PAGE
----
Gossamer is a very different novel in typical Lois Lowry fashion. It doesn't have quite as much meat to it as some of her books, but there is an undercurrent of seriousness to this book. Littlest One is one of the beings that move around our homes at night and touch the items that we keep around us. These items are filled with memories that are absorbed by the beings. Littlest One and her mentor gather happy memories and use them to create dreams that they breathe into us while we sleep. But not all the beings are so benevolent. Some make it their duty to bring nightmares. And for one little boy and his guardian, the nightmares are coming. Littlest One needs to try as hard as she can to make them stay away.

I enjoyed this book, but I wonder how my students will react to such an abstract idea. I forsee my higher ability students getting more out of this book than the others. There is a lot of wonderful visual imagery though, and I could see some great writing prompts beginning here.

Each Little Bird That Sings by Deborah Wiles

I admit it. I cried. Hard.

This book is so bittersweet. And it really struck a chord with me.

Comfort Snowberger's family runs the funeral home in small tow Snapfinger. Comfort understands death pretty well and has a tremendous family to support her. But at the beginning of the story, she faces it a little closer to home when her Great-Great Aunt and Great Uncle, who are the matriarch and patriarch of the family, pass away.

Comfort faces many hurdles over the next several months, including dealing with a best friend who is suddenly not the same person she was before.

The AR reading level on this book is a 4.5, but it does deal with death which could be overwhelming for some kids, especially if they've lost a loved one recently. Comfort's feelings are so real though, they provide a great chance to talk about how that separation makes you feel. "I longed for all that I lost," said Comfort.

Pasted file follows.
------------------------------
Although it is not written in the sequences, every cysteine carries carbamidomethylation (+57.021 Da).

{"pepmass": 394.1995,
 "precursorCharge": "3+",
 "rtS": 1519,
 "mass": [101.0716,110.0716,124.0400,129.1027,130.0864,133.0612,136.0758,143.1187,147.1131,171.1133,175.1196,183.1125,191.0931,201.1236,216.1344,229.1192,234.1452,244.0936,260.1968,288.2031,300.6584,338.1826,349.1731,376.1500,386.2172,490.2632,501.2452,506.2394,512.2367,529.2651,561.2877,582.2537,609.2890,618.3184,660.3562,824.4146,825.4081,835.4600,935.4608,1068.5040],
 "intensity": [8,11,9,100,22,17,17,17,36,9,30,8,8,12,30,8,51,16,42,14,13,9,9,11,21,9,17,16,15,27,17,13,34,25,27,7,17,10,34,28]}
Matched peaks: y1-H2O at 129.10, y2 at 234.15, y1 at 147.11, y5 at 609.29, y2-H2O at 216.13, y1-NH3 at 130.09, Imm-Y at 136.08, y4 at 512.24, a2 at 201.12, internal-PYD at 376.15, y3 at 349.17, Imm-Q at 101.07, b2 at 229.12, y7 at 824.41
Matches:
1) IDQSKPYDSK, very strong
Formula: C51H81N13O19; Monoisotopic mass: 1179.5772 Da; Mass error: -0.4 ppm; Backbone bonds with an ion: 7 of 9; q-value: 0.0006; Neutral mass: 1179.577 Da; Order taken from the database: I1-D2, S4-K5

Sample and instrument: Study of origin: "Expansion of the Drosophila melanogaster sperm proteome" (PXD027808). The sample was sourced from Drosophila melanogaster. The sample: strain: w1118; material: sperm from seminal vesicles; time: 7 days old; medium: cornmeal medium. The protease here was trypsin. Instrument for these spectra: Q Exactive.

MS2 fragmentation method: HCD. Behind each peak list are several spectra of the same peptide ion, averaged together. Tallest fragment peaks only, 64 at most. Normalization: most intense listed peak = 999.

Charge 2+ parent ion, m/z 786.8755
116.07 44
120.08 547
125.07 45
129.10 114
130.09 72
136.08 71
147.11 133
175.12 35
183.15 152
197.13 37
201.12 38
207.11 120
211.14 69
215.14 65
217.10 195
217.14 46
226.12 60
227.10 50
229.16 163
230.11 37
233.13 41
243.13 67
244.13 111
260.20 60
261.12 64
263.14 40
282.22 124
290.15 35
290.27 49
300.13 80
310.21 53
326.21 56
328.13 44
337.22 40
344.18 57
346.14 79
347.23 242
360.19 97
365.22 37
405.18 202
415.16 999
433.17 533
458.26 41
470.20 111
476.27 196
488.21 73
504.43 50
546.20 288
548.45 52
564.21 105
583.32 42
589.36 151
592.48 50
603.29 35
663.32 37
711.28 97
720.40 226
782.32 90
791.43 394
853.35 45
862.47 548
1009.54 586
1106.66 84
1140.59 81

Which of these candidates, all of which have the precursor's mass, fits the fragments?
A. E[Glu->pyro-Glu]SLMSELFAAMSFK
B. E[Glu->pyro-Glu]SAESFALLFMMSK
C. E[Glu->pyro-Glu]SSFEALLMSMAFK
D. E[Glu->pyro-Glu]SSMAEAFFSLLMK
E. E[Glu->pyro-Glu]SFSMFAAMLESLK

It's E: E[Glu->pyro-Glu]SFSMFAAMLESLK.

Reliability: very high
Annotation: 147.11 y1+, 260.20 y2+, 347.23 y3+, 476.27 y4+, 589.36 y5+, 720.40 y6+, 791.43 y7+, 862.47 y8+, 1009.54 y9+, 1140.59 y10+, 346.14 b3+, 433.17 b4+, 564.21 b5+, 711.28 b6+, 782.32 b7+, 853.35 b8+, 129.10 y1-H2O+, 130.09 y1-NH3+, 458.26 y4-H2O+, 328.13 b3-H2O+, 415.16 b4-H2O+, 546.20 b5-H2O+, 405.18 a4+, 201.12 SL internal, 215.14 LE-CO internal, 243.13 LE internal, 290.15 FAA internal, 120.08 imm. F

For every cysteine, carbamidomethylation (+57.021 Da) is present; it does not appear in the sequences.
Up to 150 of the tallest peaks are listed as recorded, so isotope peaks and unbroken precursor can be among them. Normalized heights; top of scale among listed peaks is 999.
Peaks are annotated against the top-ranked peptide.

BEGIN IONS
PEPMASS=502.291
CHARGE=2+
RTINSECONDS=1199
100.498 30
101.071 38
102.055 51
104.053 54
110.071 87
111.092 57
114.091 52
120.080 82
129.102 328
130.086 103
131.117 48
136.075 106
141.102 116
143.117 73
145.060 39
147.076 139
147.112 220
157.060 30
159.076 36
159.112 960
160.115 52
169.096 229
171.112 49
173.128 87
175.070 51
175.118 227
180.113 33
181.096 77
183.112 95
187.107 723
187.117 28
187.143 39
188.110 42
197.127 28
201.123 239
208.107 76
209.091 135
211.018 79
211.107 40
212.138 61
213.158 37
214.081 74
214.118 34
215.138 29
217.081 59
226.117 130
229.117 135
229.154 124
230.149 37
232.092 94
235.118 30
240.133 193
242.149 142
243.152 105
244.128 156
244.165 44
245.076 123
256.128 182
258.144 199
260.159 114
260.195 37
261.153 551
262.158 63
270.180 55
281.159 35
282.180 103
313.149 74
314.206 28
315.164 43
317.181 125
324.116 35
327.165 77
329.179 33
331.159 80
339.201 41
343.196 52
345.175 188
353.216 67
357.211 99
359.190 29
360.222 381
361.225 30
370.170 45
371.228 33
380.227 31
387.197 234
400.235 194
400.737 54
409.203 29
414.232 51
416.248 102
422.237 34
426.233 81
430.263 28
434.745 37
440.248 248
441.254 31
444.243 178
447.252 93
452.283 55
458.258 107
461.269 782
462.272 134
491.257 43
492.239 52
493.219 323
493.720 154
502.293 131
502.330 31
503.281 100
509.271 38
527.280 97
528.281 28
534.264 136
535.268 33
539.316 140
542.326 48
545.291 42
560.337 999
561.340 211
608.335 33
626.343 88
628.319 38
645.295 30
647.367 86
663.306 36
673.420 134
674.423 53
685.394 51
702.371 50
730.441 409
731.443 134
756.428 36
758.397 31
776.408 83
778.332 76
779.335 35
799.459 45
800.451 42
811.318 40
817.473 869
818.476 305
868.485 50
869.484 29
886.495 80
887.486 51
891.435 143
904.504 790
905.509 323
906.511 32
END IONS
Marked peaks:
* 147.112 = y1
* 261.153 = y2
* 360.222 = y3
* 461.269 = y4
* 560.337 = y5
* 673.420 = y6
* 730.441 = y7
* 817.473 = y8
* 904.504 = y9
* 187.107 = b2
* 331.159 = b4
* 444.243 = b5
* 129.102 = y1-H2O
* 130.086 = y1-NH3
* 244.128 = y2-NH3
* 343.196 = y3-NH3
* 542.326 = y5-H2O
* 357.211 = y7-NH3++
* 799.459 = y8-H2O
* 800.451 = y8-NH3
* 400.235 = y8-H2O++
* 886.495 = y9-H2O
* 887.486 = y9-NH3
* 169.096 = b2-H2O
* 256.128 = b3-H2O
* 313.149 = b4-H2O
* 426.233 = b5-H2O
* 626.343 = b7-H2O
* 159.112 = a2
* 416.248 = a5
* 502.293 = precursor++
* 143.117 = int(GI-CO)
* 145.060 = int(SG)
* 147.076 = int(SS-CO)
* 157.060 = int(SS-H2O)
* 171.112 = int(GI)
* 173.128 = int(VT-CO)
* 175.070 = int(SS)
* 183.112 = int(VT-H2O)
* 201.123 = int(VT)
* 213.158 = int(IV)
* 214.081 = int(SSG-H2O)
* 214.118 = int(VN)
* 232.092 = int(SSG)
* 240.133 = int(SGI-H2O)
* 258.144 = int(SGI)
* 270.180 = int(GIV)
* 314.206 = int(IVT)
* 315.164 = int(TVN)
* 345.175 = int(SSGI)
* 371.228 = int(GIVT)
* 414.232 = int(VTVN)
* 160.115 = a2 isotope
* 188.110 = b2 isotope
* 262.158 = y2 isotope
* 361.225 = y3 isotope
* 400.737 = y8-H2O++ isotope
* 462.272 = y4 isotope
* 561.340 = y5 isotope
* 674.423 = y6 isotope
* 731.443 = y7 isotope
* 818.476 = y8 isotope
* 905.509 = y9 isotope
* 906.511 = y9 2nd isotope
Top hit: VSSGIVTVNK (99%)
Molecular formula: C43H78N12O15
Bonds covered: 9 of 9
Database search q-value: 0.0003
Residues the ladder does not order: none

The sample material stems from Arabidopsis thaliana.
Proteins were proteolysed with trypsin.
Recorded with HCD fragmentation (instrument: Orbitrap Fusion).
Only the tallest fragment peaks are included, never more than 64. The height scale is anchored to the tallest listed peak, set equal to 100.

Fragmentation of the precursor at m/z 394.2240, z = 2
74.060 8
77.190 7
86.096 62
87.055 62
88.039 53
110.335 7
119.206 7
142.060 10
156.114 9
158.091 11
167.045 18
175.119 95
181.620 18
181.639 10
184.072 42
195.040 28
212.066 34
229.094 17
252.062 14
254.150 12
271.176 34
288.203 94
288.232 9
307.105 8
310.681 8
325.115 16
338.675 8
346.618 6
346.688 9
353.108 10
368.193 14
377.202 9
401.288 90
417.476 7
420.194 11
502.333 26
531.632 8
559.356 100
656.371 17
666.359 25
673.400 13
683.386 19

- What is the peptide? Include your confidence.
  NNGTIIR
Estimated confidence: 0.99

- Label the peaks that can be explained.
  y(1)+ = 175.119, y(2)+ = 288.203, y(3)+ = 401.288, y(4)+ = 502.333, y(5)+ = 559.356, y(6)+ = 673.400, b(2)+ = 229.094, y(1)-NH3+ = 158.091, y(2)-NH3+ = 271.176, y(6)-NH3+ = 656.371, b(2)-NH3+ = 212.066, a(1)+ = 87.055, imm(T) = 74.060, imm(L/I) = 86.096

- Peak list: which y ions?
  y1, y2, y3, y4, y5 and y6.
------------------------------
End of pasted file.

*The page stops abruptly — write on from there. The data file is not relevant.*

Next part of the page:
There is also a very strong voice in the book. With sayings like "tuner fish sandwiches" and "all the messy glory", the text might be a little harder for some students to grasp. Although the words are readable, the meaning behind these phrases might take them longer to figure out.

This was only the second nominee I've read, but I loved this book. Although it doesn't wrap things up in a nice neat little package, it resonates so truly with life while maintaining a colorful and interesting voice, that it is irresistable.

One warning: Have a box of tissues ready!

Room 1: A Mystery or Two by Andrew Clements

Andrew Clements always has fun and exciting books. From being lost in the woods to taking on the entire school system, his characters are always ready to do the right thing, no matter what it means for them.

In this book, Ted is no different. When he sees a face in the window of a supposedly deserted house, he's bound and determined to find out the story behind it. What Ted gets himself into is a little bigger than he ever expected.

The action in this story isn't as exciting as some of Clements's other books, but it is an enjoyable read. I was a little disappointed with the ending; I wanted more action and resolution. But the ending is certainly realistic.

The obvious opportunity here is to talk about one room schools and small town communities. If you live in a more urban part of the world, these concepts might be sort of foreign to your students. The story in this book opens up a different world to many people. It also gives students a chance to talk about the war and supporting soldiers regardless of your view on the war. Although Clements barely touches on the issue, dealing with death is definitely a topic that many students in this age range are just starting to grasp. This book would allow them to see some of the effective and ineffective ways to deal with loss.

A quick and fairly satisfying read, Room 1: A Mystery or Two is a solid choice to include in this year's nominees.